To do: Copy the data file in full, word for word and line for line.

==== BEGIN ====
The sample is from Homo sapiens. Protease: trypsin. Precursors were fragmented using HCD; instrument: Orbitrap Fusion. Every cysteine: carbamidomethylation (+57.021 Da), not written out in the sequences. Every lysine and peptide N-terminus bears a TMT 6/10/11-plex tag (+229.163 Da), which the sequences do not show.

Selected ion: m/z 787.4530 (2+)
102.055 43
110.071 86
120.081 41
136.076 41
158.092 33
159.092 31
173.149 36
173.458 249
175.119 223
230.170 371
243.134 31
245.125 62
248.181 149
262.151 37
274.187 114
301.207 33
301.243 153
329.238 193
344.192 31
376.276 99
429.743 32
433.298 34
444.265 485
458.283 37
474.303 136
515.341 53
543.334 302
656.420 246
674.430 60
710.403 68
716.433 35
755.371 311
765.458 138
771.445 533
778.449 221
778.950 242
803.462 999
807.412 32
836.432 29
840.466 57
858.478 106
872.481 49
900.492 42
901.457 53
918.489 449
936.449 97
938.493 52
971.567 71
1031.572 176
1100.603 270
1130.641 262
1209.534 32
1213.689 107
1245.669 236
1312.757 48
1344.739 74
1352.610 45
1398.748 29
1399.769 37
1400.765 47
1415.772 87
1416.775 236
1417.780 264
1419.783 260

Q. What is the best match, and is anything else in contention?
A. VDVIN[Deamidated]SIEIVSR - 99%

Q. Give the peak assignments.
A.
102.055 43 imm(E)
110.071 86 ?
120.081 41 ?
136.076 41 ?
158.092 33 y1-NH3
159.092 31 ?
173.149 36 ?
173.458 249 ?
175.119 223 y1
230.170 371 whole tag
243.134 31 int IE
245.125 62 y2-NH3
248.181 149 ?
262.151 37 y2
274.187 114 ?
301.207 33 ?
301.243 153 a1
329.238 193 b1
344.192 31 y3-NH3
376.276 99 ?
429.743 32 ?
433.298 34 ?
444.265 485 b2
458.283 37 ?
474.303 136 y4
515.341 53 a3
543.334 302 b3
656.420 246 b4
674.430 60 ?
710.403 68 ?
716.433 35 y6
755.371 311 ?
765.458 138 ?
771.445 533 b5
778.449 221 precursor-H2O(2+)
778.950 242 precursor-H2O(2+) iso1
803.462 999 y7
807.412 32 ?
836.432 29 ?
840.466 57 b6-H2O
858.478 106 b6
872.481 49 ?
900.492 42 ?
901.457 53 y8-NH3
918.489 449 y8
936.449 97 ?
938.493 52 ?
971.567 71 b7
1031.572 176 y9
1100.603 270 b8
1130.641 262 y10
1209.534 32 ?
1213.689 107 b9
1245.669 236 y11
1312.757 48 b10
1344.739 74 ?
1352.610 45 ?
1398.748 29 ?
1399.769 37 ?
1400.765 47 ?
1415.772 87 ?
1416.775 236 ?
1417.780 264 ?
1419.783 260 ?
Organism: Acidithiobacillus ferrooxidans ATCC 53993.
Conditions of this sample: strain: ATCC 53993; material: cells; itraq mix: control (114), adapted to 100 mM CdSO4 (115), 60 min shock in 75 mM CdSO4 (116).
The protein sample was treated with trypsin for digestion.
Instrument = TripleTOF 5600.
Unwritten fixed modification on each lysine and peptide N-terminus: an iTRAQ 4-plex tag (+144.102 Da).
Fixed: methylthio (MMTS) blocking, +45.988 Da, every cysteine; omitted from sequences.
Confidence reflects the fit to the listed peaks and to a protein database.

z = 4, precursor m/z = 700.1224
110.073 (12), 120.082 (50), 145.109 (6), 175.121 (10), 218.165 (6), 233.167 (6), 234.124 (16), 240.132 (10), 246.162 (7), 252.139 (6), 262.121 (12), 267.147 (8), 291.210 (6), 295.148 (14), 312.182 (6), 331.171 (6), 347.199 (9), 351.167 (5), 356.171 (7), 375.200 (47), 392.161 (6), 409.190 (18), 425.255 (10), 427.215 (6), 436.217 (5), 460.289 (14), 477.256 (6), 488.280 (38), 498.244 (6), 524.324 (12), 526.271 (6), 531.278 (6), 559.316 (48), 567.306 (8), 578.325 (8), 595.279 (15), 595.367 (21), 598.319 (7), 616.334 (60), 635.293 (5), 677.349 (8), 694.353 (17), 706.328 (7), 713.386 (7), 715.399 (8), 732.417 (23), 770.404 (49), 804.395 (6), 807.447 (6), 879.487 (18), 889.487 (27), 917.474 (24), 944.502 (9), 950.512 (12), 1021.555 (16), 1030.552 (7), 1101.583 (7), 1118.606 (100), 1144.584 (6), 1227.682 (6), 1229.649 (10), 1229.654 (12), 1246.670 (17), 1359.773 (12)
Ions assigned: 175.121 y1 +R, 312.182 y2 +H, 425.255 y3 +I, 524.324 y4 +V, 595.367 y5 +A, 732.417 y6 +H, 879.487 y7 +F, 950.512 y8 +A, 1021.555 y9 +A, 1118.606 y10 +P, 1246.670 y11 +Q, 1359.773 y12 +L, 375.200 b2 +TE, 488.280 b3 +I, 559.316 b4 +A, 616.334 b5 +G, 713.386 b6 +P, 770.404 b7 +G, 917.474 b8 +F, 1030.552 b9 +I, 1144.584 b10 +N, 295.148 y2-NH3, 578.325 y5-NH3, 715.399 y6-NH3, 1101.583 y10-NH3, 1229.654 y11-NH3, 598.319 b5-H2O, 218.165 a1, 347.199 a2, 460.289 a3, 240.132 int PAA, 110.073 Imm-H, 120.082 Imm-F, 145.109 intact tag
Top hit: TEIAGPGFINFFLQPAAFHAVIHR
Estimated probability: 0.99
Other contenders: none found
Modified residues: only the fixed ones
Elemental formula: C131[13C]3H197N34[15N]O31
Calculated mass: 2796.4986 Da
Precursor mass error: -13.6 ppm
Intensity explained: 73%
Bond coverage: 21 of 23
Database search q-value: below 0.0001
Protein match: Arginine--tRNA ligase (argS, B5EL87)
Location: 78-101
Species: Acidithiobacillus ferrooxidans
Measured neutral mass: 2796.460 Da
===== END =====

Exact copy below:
The sample is from Homo sapiens. Protease: trypsin. Precursors were fragmented using HCD; instrument: Orbitrap Fusion. Every cysteine: carbamidomethylation (+57.021 Da), not written out in the sequences. Every lysine and peptide N-terminus bears a TMT 6/10/11-plex tag (+229.163 Da), which the sequences do not show.

Selected ion: m/z 787.4530 (2+)
102.055 43
110.071 86
120.081 41
136.076 41
158.092 33
159.092 31
173.149 36
173.458 249
175.119 223
230.170 371
243.134 31
245.125 62
248.181 149
262.151 37
274.187 114
301.207 33
301.243 153
329.238 193
344.192 31
376.276 99
429.743 32
433.298 34
444.265 485
458.283 37
474.303 136
515.341 53
543.334 302
656.420 246
674.430 60
710.403 68
716.433 35
755.371 311
765.458 138
771.445 533
778.449 221
778.950 242
803.462 999
807.412 32
836.432 29
840.466 57
858.478 106
872.481 49
900.492 42
901.457 53
918.489 449
936.449 97
938.493 52
971.567 71
1031.572 176
1100.603 270
1130.641 262
1209.534 32
1213.689 107
1245.669 236
1312.757 48
1344.739 74
1352.610 45
1398.748 29
1399.769 37
1400.765 47
1415.772 87
1416.775 236
1417.780 264
1419.783 260

Q. What is the best match, and is anything else in contention?
A. VDVIN[Deamidated]SIEIVSR - 99%

Q. Give the peak assignments.
A.
102.055 43 imm(E)
110.071 86 ?
120.081 41 ?
136.076 41 ?
158.092 33 y1-NH3
159.092 31 ?
173.149 36 ?
173.458 249 ?
175.119 223 y1
230.170 371 whole tag
243.134 31 int IE
245.125 62 y2-NH3
248.181 149 ?
262.151 37 y2
274.187 114 ?
301.207 33 ?
301.243 153 a1
329.238 193 b1
344.192 31 y3-NH3
376.276 99 ?
429.743 32 ?
433.298 34 ?
444.265 485 b2
458.283 37 ?
474.303 136 y4
515.341 53 a3
543.334 302 b3
656.420 246 b4
674.430 60 ?
710.403 68 ?
716.433 35 y6
755.371 311 ?
765.458 138 ?
771.445 533 b5
778.449 221 precursor-H2O(2+)
778.950 242 precursor-H2O(2+) iso1
803.462 999 y7
807.412 32 ?
836.432 29 ?
840.466 57 b6-H2O
858.478 106 b6
872.481 49 ?
900.492 42 ?
901.457 53 y8-NH3
918.489 449 y8
936.449 97 ?
938.493 52 ?
971.567 71 b7
1031.572 176 y9
1100.603 270 b8
1130.641 262 y10
1209.534 32 ?
1213.689 107 b9
1245.669 236 y11
1312.757 48 b10
1344.739 74 ?
1352.610 45 ?
1398.748 29 ?
1399.769 37 ?
1400.765 47 ?
1415.772 87 ?
1416.775 236 ?
1417.780 264 ?
1419.783 260 ?
Organism: Acidithiobacillus ferrooxidans ATCC 53993.
Conditions of this sample: strain: ATCC 53993; material: cells; itraq mix: control (114), adapted to 100 mM CdSO4 (115), 60 min shock in 75 mM CdSO4 (116).
The protein sample was treated with trypsin for digestion.
Instrument = TripleTOF 5600.
Unwritten fixed modification on each lysine and peptide N-terminus: an iTRAQ 4-plex tag (+144.102 Da).
Fixed: methylthio (MMTS) blocking, +45.988 Da, every cysteine; omitted from sequences.
Confidence reflects the fit to the listed peaks and to a protein database.

z = 4, precursor m/z = 700.1224
110.073 (12), 120.082 (50), 145.109 (6), 175.121 (10), 218.165 (6), 233.167 (6), 234.124 (16), 240.132 (10), 246.162 (7), 252.139 (6), 262.121 (12), 267.147 (8), 291.210 (6), 295.148 (14), 312.182 (6), 331.171 (6), 347.199 (9), 351.167 (5), 356.171 (7), 375.200 (47), 392.161 (6), 409.190 (18), 425.255 (10), 427.215 (6), 436.217 (5), 460.289 (14), 477.256 (6), 488.280 (38), 498.244 (6), 524.324 (12), 526.271 (6), 531.278 (6), 559.316 (48), 567.306 (8), 578.325 (8), 595.279 (15), 595.367 (21), 598.319 (7), 616.334 (60), 635.293 (5), 677.349 (8), 694.353 (17), 706.328 (7), 713.386 (7), 715.399 (8), 732.417 (23), 770.404 (49), 804.395 (6), 807.447 (6), 879.487 (18), 889.487 (27), 917.474 (24), 944.502 (9), 950.512 (12), 1021.555 (16), 1030.552 (7), 1101.583 (7), 1118.606 (100), 1144.584 (6), 1227.682 (6), 1229.649 (10), 1229.654 (12), 1246.670 (17), 1359.773 (12)
Ions assigned: 175.121 y1 +R, 312.182 y2 +H, 425.255 y3 +I, 524.324 y4 +V, 595.367 y5 +A, 732.417 y6 +H, 879.487 y7 +F, 950.512 y8 +A, 1021.555 y9 +A, 1118.606 y10 +P, 1246.670 y11 +Q, 1359.773 y12 +L, 375.200 b2 +TE, 488.280 b3 +I, 559.316 b4 +A, 616.334 b5 +G, 713.386 b6 +P, 770.404 b7 +G, 917.474 b8 +F, 1030.552 b9 +I, 1144.584 b10 +N, 295.148 y2-NH3, 578.325 y5-NH3, 715.399 y6-NH3, 1101.583 y10-NH3, 1229.654 y11-NH3, 598.319 b5-H2O, 218.165 a1, 347.199 a2, 460.289 a3, 240.132 int PAA, 110.073 Imm-H, 120.082 Imm-F, 145.109 intact tag
Top hit: TEIAGPGFINFFLQPAAFHAVIHR
Estimated probability: 0.99
Other contenders: none found
Modified residues: only the fixed ones
Elemental formula: C131[13C]3H197N34[15N]O31
Calculated mass: 2796.4986 Da
Precursor mass error: -13.6 ppm
Intensity explained: 73%
Bond coverage: 21 of 23
Database search q-value: below 0.0001
Protein match: Arginine--tRNA ligase (argS, B5EL87)
Location: 78-101
Species: Acidithiobacillus ferrooxidans
Measured neutral mass: 2796.460 Da